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(28) Posted by Hauke Reddmann [Thursday, Jun 21, 2007 11:08]

Elementary, my dear Avner. You just noticed a well known phenomenon:
"Thread drift". Since we're not on USENET here, we also can't
"spawn" with a new Subject: header.

Hauke

NOTE: posts in question moved to another thread: http://www.milanvel.net/pub/start.php?px=1182432546&app=forum&act=posts&fid=gen&tid=172
 
 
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(29) Posted by Uri Avner [Thursday, Jun 21, 2007 12:40]

Good idea, dear Administrator!
As for the title, what about "Album Threshold Mysteries"?

NOTE: posts in question moved to another thread: http://www.milanvel.net/pub/start.php?px=1182432546&app=forum&act=posts&fid=gen&tid=172
 
   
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(30) Posted by Hans Gruber [Saturday, Jul 7, 2007 14:46]

Hi all,

this article might be of interest.

Author: Anonymous (probably editor-in-chief Gaspar J. Perrone)
Source: Mirador (Vol. II, No. 16, VI/2005, p. 185)
Original language: Spanish ("La Autoria")
Translation (same source): Chris J. Feather

Authorship

In reality the whole of this note is a statement of the obvious, but it appears necessary, since in these utilitarian times of ours there often seems to be some sort of confusion between the ideas of "authorship" and "authors' rights".

Property and entitlements may be disposed of, i.e. their ownership can be transferred to someone else, with or without the imposition of conditions.

The authorship (of something) is not a property or a right, it is the manifestation of an ability; as such is inherent in the individual, and consequently inalienable. Authorship can give rise to entitlements, for example in connection with the commercial exploitation of a work, and these entitlements can of course be transferred, but that does not mean that authorship itself is transferable.

Claiming to be the author of something, when one is not, constitutes an act of imposture, a deception practised on society in order to obtain honours which one has not deserved.

The genuine author may be the victim or the accomplice of the impostor. He is a victim when he is unaware of the imposture of if he is aware of it but powerless against it. He is an accomplice when he deliberately tolerates or assists the imposture; here there ma be an excuse or attenuating circumstances, as for example in the case of writers who allow others to sign their work in return for payment because they are in need.

Society too may take the role of victim or accomplice, and the latter applies when one sector of society, not taken in by the deception, fails to create suitable means of saving the remainder of society from the deception.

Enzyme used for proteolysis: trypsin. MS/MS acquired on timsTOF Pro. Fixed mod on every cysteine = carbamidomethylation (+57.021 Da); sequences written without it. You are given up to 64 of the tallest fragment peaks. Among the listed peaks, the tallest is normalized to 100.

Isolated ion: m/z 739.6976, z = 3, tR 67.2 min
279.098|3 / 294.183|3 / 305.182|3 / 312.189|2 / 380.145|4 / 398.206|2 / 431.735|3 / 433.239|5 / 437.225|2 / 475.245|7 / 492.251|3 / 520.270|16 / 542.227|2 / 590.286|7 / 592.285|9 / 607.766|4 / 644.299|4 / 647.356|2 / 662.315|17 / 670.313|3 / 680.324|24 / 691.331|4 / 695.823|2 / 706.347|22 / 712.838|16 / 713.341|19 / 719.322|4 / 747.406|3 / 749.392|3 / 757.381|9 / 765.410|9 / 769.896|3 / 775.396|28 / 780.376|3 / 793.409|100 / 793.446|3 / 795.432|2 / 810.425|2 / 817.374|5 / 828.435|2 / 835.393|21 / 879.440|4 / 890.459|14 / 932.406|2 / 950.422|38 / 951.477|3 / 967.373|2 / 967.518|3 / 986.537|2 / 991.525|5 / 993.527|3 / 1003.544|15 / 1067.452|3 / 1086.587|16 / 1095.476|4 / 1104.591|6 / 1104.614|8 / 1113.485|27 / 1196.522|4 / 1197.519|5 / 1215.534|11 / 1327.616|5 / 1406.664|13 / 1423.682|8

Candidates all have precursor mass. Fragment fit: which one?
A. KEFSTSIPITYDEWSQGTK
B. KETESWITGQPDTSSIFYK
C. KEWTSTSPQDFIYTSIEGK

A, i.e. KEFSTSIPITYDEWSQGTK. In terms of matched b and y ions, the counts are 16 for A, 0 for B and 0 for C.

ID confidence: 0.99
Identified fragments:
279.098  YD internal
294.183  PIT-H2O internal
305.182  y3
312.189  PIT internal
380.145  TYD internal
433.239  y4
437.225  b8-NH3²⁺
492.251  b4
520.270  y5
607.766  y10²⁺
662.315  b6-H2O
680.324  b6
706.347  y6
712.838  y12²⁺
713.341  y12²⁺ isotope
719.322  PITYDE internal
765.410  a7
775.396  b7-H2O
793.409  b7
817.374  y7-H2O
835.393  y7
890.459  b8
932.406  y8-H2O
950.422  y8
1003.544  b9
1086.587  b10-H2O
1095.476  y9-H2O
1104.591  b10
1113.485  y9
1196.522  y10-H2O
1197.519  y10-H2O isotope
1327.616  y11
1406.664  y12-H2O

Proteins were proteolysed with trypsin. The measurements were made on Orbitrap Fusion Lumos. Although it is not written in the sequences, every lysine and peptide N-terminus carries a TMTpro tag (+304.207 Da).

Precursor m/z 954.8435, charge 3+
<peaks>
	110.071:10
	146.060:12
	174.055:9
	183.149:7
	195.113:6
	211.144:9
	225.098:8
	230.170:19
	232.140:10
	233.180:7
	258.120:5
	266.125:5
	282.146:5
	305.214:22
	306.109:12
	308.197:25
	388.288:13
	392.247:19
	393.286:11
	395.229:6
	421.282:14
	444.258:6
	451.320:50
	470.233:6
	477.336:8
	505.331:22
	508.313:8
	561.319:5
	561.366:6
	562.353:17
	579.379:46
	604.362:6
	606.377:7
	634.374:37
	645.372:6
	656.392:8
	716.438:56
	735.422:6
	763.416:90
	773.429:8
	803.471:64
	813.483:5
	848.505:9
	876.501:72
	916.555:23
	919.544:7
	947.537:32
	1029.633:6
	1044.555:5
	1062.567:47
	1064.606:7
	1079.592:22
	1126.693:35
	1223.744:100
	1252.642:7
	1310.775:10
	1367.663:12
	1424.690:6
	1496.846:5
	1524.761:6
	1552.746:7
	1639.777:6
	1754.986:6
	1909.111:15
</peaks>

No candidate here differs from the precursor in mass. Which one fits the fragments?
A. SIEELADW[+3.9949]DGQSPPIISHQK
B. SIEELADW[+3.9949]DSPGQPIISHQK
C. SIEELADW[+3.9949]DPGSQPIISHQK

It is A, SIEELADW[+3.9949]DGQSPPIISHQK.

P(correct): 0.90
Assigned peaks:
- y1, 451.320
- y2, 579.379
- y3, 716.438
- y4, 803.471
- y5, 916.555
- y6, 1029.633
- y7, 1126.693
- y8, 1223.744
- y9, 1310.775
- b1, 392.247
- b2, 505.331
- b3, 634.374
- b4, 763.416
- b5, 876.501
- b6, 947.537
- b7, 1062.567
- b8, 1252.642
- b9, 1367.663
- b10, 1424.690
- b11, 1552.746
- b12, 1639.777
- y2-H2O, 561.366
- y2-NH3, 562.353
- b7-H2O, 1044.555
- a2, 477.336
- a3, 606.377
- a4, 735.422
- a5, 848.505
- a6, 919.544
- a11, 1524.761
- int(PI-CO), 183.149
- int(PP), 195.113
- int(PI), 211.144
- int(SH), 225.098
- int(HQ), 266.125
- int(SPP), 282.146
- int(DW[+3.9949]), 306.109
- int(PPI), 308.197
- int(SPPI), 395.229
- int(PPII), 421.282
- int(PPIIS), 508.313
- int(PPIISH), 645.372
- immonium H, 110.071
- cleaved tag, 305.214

---

hg hg
 
   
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(31) Posted by Siegfried Hornecker [Friday, Feb 22, 2008 15:23]

Dear Mr. Golha,

the problems of Jean-Francois Baudoin are more economical than the originals. This leads to the possible conclusions:

1. He just doesn't know he has to submit it as "name X, source Y, version by Jean-Francois Baudoin"
2. He composed it without knowing the predecessors

I made the mistake (in 1) also once when I started. However, the editor also greatly helped by cutting of the line "after X". Maybe I should have included the original at that time.

Anyway. About 3 percent of my studies are anticipated - and I didn't check everything. Possible that there are more anticipations.

Here's an example of a study I composed which was published. I only found the anticipation later when viewing through all Kalandadze studies.

(= 4+6 )

SH, Schach, January 2005

Anticipated by:
(= 5+4 )

Velimir Kalandadze, Hastings tourney, EG, 1996, 6th honoring mention
 
   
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(32) Posted by Harry Fougiaxis [Friday, Feb 22, 2008 15:51]

 QUOTE 
The problems of Jean-Francois Baudoin are more economical than the originals. This leads to the possible conclusions:

1. He just doesn't know he has to submit it as "name X, source Y, version by Jean-Francois Baudoin"
2. He composed it without knowing the predecessors

You are probably joking, aren't you? Please check in WinChloe again : 9 out of 10 of "his compositions" are practically photo-copies of earlier works.
 
   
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(33) Posted by Siegfried Hornecker [Friday, Feb 22, 2008 15:53]

Pardon, didn't check there, only read the last entries on Golha's page.
 
 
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(34) Posted by seetharaman kalyan [Sunday, Apr 25, 2010 12:24]

Of course Pankrietive's problem is quite inferior and anticipated. But I am not sure if it is a case of plagiarism.
 
 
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MatPlus.Net Forum X-Files: Anticipations Plagiators?